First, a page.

Taylor Rogers | Staff Writer
Modern Choreographer Martha Graham thought dance to be a “graph of the heart.”
As not the first, but one of the most original modern dancers of her time, Graham was a revolutionary of sorts. She brought modern choreography to the forefront of the industry, insisting for a while that ballet should have nothing to do with it. She of course changed her mind, slowly incorporating turned-out feet in to her movements.
Bonnie Crosby, founding co-president of the Chautauqua Dance Circle, was a student of Graham’s. She was a ballet-oriented dancer who happened to study at the Martha Graham School of Contemporary Dance.
Crosby will introduce the 1957 film “A Dancer’s World” at 3:30 p.m. today in Smith Wilkes Hall as part of CDC’s weekly lecture series.
She said she chose this video as a way to educate the audience on a style of dancing often not seen on the grounds.
“There is so little of a modern dance scene at Chautauqua,” Crosby said. “We see contemporary ballet, but we don’t see modern dance in the style of Martha Graham, who was after all, I think, the forerunner of, and her technique the forerunner of, most modern dance companies today.”
Graham narrates the 30-minute film, as she was not able to dance at this point. The video takes the viewer through her philosophies as members of her company display her technique. Crosby studied with several dancers in the film, she said.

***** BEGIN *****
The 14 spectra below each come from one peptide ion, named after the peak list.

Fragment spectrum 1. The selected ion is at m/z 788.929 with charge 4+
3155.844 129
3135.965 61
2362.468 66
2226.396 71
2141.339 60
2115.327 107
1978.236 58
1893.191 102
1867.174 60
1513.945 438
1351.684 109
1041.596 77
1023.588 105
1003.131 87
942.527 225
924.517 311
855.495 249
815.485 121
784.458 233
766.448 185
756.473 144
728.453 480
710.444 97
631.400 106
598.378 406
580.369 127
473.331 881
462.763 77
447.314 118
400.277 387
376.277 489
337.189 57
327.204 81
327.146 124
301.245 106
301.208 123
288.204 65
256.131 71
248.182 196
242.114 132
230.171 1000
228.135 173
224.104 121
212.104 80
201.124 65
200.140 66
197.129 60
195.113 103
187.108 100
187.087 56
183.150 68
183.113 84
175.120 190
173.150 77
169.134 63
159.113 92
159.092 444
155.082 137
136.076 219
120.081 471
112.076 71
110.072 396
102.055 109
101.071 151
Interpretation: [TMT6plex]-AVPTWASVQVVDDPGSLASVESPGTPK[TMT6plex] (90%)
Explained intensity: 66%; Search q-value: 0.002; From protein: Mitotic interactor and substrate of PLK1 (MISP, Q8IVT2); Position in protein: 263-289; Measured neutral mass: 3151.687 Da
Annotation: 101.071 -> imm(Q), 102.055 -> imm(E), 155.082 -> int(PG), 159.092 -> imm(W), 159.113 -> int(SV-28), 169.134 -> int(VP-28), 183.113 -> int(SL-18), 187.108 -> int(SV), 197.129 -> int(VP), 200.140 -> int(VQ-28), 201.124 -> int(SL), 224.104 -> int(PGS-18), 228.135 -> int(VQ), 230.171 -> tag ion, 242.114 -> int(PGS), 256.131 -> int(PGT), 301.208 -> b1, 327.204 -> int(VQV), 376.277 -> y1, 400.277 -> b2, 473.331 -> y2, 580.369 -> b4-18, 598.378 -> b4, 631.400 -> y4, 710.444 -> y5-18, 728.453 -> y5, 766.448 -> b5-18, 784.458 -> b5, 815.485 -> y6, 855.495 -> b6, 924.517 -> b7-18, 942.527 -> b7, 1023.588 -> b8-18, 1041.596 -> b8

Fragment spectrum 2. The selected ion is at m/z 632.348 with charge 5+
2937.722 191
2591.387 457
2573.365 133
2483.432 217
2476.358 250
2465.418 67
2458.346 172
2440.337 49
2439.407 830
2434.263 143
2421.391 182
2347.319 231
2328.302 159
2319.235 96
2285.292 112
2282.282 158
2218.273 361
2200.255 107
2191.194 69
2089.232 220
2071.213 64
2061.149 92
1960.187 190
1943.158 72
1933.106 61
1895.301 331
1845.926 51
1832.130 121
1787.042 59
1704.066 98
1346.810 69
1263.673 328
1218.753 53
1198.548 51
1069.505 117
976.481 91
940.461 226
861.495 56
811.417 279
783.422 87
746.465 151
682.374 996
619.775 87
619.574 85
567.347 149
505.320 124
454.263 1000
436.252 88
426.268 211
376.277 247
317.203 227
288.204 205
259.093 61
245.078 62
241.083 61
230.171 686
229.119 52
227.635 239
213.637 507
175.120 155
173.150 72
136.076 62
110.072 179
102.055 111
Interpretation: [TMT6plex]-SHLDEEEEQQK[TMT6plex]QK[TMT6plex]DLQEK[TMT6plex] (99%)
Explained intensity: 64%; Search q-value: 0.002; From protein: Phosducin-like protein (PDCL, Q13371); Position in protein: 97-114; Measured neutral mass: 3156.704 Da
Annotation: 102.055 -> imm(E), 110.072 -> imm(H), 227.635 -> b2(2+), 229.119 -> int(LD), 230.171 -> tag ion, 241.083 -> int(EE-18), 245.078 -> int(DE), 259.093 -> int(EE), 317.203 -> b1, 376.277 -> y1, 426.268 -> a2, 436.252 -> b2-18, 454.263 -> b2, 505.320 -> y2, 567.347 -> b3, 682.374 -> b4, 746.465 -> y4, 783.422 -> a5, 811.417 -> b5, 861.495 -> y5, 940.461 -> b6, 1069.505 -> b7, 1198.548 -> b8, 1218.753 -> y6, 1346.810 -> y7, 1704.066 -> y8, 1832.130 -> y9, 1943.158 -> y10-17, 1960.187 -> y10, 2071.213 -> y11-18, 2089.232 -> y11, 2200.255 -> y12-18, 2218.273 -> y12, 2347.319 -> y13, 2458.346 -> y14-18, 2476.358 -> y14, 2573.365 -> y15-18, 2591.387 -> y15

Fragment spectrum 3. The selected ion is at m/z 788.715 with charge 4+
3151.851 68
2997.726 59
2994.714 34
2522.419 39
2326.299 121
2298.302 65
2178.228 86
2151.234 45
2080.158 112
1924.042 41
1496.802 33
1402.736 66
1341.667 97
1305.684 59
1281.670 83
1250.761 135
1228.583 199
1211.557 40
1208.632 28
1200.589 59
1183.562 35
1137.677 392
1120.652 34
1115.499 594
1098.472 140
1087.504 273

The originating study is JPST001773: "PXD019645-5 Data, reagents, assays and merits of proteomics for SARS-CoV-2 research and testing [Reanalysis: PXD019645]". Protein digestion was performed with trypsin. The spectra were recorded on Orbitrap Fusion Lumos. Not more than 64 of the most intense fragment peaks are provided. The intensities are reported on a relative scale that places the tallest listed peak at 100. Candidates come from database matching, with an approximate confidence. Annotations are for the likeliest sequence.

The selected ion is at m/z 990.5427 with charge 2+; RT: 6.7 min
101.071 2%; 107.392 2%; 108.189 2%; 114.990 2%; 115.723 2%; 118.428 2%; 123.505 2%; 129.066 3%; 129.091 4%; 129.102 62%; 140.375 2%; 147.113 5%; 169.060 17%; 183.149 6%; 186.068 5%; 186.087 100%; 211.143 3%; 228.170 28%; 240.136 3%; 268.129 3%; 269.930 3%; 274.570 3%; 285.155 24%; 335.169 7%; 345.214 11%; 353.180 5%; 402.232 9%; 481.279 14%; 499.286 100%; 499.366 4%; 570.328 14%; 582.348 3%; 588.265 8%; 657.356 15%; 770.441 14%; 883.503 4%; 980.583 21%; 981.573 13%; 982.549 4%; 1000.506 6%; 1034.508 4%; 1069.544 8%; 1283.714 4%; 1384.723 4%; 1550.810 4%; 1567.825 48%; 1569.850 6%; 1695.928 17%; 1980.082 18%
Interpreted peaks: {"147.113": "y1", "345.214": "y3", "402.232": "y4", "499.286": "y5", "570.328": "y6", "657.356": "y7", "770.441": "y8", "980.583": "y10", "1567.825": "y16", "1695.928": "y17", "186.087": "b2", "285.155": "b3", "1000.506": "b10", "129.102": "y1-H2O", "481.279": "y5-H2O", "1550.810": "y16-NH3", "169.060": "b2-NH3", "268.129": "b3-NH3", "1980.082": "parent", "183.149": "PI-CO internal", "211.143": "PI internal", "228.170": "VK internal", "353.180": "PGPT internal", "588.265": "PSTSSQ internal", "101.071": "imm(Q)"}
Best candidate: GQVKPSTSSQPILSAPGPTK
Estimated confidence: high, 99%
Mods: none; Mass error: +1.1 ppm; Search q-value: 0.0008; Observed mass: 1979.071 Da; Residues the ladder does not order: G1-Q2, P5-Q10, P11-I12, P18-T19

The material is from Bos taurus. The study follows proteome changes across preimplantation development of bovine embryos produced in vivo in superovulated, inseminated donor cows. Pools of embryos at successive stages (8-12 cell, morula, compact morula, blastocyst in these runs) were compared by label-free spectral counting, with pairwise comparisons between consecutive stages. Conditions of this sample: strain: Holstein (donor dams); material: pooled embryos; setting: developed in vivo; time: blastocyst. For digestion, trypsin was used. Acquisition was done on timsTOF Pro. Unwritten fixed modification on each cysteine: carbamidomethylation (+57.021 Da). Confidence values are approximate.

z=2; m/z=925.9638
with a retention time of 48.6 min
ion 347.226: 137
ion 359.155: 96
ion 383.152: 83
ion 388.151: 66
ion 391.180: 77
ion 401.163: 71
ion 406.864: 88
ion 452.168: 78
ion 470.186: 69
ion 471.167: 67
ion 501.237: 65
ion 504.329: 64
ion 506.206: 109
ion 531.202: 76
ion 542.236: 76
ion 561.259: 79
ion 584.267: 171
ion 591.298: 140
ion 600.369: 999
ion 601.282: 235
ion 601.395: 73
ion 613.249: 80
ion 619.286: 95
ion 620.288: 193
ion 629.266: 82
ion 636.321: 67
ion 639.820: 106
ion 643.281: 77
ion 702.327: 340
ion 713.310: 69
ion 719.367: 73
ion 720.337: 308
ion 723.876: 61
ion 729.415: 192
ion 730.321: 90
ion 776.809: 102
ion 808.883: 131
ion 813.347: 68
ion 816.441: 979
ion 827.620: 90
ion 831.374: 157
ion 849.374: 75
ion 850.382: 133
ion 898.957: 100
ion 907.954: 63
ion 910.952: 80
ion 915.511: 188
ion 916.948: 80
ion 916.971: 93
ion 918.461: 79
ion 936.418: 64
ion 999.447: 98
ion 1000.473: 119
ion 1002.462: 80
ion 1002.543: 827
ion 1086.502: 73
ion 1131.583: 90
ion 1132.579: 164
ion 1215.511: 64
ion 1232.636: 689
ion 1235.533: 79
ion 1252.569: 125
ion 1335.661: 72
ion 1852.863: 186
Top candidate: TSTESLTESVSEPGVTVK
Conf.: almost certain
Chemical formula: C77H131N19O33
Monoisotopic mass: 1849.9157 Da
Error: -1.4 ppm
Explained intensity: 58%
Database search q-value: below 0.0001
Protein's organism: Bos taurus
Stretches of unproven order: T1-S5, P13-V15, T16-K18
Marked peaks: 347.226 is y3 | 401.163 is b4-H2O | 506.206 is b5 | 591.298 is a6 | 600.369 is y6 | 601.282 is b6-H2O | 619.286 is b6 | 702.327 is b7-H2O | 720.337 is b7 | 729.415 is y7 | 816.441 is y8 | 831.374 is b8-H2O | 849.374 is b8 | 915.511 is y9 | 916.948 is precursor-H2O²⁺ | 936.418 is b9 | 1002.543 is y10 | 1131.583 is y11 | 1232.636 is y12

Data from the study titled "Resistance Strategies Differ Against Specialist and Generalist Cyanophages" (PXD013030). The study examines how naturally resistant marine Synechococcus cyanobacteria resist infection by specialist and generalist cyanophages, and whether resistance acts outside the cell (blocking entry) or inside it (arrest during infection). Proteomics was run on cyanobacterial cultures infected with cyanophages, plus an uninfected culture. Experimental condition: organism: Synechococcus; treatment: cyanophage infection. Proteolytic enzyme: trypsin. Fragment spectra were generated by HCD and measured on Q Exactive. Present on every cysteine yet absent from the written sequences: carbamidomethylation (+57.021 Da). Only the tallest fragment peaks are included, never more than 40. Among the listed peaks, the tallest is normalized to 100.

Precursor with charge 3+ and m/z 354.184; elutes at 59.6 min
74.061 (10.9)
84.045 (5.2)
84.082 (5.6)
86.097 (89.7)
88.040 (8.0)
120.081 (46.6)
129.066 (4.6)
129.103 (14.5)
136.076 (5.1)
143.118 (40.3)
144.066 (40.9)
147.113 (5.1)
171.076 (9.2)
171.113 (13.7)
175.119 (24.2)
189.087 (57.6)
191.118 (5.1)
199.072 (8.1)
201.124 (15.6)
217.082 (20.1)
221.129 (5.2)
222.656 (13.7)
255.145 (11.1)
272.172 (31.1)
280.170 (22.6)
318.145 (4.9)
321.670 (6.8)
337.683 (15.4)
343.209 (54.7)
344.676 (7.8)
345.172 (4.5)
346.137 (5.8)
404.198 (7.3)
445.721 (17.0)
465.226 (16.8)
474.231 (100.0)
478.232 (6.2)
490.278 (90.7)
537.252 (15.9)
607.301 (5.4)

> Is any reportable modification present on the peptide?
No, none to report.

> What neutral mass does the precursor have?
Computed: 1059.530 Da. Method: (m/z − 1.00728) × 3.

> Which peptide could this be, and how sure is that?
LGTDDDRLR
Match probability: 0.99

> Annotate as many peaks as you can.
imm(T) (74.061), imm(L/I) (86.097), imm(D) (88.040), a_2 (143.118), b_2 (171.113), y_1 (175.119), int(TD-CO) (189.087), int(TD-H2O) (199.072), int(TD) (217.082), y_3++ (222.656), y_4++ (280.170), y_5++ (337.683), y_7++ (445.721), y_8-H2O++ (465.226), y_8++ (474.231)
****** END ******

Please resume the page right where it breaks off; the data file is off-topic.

Graham herself did not start dancing until she was in her 20s. She first studied under Ruth St. Denis and Ted Shawn until deciding to branch out on her own, Crosby said. She started her own company, the Martha Graham Dance Company, in 1929.
Graham worked closely with Louis Horst, a pianist and composer. Graham viewed Horst as her confidante, Crosby said. He pushed her to define her technique and became a major figure in modern dance as well.
As Graham’s career progressed, she continued to dance well past her prime.
Time magazine described her movements as the “cornerstone of postwar modern dance.”
“They are part of the air every contemporary dancer breathes,” Terry Teachout of Time wrote in 1998.
But Crosby said it’s often noted that Graham could have, and should have, stopped dancing long before she actually did. Time also wrote that she danced into her 70s, unwilling to let younger soloists take her place on stage. She died at age 96.
Nevertheless, her legacy remains. Crosby said she remembers Graham as a theatrical character, as do many who worked under Graham. Though she rarely taught at her school when Crosby was a student, she said her presence was palpable.
“When she was there, she made her grand entrance,” Crosby said, also describing her as a philosophical, intelligent and educated person, often overshadowed by her demanding nature.
Though Graham’s work is vastly different from the classical and neoclassical work mostly performed by Chautauqua’s resident ballet company, North Carolina Dance Theatre, it’s not completely absent here.
NCDT performed Jacqulyn Buglisi’s “Requiem” at Wednesday’s performance. Buglisi was a member of Graham’s company, with her work often being very Graham-based.